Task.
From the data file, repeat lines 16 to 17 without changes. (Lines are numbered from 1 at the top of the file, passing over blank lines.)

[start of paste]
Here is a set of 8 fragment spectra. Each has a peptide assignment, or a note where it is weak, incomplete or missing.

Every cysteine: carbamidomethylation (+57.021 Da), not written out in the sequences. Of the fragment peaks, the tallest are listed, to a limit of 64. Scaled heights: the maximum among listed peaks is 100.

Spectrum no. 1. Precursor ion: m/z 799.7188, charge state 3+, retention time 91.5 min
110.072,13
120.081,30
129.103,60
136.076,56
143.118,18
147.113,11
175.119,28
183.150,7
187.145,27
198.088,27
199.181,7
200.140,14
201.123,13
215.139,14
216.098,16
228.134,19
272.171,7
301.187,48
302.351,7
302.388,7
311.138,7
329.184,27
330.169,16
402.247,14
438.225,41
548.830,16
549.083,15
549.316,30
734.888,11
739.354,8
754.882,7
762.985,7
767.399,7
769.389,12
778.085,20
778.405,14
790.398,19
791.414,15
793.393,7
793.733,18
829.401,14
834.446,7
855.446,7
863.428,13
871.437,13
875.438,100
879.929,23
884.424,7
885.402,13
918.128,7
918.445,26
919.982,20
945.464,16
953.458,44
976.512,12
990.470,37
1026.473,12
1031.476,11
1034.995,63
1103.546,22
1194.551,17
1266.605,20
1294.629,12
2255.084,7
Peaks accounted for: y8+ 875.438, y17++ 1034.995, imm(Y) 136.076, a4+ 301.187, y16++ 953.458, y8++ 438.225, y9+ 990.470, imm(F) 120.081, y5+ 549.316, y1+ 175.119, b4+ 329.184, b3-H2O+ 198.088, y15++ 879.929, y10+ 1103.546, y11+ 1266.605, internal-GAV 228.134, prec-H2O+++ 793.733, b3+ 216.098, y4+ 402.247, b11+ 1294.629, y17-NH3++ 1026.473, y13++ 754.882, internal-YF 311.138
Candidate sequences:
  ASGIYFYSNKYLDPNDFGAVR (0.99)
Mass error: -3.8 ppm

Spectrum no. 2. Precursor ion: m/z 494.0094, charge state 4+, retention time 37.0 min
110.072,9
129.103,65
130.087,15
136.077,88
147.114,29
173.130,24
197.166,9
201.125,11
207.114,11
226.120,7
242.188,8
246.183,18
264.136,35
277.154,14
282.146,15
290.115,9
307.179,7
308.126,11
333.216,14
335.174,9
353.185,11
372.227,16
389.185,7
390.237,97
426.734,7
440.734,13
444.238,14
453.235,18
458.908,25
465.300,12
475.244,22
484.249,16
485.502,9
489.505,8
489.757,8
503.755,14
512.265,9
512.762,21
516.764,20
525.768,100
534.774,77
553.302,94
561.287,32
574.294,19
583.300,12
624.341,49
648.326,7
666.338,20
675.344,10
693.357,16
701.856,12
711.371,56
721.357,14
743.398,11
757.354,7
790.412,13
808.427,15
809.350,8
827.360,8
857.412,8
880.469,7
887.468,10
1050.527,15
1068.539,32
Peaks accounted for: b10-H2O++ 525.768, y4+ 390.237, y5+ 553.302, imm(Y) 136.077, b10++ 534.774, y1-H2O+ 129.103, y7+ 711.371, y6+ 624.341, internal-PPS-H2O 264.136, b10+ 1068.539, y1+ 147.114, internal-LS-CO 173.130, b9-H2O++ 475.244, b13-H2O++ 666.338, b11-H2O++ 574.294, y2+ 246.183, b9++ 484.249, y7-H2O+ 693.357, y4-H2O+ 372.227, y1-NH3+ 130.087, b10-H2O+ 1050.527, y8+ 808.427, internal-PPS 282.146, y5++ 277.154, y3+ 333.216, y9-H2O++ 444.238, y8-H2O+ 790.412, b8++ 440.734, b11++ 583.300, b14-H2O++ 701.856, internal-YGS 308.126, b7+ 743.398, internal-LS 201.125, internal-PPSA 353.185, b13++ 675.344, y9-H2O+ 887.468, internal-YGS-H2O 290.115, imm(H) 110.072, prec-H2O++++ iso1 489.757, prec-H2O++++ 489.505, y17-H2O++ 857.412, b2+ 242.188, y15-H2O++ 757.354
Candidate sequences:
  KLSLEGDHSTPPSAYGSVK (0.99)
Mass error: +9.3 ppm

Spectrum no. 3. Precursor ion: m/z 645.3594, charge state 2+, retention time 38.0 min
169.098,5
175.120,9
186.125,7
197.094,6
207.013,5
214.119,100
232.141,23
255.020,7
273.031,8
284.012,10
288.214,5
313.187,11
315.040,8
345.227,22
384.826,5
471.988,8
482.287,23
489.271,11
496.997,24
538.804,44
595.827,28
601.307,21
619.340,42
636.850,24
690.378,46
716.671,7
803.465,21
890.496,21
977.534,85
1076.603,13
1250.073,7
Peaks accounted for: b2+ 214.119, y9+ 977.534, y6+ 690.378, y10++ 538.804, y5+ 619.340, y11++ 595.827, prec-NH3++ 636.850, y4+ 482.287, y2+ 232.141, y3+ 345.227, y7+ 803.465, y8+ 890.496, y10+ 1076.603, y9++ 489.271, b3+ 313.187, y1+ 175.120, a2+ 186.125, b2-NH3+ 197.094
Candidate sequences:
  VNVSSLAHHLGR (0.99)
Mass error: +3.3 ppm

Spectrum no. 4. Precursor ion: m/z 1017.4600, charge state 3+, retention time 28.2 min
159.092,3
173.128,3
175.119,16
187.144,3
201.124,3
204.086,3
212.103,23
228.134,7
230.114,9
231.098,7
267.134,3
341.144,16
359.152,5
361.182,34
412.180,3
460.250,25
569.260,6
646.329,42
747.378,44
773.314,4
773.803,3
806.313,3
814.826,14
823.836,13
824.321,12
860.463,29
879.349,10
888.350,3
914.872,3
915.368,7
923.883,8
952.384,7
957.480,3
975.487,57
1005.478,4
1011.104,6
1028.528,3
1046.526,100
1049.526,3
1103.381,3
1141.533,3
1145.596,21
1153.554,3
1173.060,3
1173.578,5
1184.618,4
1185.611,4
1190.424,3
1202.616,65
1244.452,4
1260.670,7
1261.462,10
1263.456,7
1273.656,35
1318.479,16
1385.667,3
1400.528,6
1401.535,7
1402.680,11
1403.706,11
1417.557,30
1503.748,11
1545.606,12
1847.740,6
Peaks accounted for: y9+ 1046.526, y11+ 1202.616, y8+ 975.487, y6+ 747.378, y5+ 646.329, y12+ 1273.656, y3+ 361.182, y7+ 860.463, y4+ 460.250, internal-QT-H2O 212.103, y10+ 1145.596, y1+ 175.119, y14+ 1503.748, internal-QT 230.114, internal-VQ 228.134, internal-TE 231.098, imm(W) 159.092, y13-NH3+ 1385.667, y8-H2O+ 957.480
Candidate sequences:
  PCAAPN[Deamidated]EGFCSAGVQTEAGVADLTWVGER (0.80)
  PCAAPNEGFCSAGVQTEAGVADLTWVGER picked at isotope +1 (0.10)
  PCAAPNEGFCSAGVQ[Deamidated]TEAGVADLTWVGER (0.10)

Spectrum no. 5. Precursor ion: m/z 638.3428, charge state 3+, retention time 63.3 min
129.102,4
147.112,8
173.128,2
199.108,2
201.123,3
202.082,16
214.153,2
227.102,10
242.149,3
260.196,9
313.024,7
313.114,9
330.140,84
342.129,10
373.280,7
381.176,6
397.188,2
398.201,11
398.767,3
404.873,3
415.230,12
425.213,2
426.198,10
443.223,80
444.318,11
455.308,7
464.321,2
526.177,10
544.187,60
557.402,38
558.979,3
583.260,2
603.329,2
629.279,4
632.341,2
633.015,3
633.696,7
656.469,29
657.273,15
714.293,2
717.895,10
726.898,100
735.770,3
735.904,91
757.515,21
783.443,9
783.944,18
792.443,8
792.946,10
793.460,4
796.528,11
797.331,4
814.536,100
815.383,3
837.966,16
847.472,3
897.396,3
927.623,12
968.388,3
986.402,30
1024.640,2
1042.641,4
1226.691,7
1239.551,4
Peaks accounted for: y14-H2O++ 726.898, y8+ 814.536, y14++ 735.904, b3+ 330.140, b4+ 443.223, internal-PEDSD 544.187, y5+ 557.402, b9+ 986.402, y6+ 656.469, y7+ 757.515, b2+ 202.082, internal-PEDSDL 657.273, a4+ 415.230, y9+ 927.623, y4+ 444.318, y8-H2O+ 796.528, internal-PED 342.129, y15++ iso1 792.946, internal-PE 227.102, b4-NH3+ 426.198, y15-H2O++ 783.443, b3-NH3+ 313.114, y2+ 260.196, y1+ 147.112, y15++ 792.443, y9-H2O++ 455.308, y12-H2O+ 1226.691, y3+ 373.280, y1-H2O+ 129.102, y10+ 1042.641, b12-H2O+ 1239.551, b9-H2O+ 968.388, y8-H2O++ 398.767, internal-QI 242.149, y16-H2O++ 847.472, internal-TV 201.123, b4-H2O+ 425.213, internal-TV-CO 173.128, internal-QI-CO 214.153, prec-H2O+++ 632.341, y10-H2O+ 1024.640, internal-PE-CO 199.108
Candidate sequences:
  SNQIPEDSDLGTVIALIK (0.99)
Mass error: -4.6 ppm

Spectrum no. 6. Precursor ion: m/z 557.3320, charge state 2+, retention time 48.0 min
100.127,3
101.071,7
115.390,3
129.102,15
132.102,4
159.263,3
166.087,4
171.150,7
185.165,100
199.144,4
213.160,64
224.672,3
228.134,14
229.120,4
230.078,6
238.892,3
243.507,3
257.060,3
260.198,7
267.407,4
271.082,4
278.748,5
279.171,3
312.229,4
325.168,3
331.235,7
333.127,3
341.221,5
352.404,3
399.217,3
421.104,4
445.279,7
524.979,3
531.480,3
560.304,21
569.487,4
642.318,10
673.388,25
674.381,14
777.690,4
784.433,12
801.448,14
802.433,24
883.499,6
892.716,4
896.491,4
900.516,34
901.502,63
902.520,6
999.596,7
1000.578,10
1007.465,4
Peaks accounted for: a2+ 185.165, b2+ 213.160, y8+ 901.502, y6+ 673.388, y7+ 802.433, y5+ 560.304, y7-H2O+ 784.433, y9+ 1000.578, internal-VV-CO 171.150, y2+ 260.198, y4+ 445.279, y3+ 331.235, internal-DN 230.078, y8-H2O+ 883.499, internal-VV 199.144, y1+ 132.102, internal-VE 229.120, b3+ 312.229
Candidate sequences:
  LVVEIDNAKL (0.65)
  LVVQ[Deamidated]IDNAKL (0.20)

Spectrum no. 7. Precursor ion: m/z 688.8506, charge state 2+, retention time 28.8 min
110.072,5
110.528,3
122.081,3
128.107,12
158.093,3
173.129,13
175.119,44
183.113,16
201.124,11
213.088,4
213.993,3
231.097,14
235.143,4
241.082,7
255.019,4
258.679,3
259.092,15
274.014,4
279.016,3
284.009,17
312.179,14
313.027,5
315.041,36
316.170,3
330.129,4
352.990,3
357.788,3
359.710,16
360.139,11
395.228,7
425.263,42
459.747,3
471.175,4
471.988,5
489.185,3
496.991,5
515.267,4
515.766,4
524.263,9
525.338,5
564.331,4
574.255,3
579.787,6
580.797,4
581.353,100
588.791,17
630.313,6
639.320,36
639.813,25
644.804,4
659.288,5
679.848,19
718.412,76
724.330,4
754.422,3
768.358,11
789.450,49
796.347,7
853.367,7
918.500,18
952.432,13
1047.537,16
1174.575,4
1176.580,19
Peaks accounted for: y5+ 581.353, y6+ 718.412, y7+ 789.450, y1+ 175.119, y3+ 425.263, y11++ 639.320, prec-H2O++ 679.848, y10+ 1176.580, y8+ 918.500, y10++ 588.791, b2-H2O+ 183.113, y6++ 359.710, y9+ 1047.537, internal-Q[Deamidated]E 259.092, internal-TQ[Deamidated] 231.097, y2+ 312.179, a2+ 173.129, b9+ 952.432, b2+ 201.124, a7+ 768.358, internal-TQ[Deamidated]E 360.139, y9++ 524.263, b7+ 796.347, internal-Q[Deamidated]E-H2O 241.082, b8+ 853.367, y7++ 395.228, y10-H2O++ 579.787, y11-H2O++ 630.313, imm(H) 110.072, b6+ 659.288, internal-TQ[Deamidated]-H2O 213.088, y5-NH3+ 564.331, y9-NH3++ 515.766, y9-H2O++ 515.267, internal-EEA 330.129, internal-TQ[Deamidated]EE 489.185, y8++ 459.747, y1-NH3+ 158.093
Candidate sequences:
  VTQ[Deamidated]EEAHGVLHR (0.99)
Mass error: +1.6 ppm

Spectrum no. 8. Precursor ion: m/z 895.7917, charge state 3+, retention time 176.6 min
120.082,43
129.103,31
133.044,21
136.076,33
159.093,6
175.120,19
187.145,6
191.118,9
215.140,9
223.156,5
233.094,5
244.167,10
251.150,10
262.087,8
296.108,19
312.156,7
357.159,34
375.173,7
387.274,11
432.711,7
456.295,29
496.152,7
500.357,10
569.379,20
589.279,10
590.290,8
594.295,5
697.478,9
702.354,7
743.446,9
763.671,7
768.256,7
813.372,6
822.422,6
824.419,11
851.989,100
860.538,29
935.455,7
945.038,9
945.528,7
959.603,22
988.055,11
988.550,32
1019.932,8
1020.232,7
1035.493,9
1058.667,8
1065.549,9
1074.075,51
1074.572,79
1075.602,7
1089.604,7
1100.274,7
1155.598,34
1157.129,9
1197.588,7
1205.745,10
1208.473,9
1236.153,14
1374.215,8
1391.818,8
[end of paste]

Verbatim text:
201.123,13
215.139,14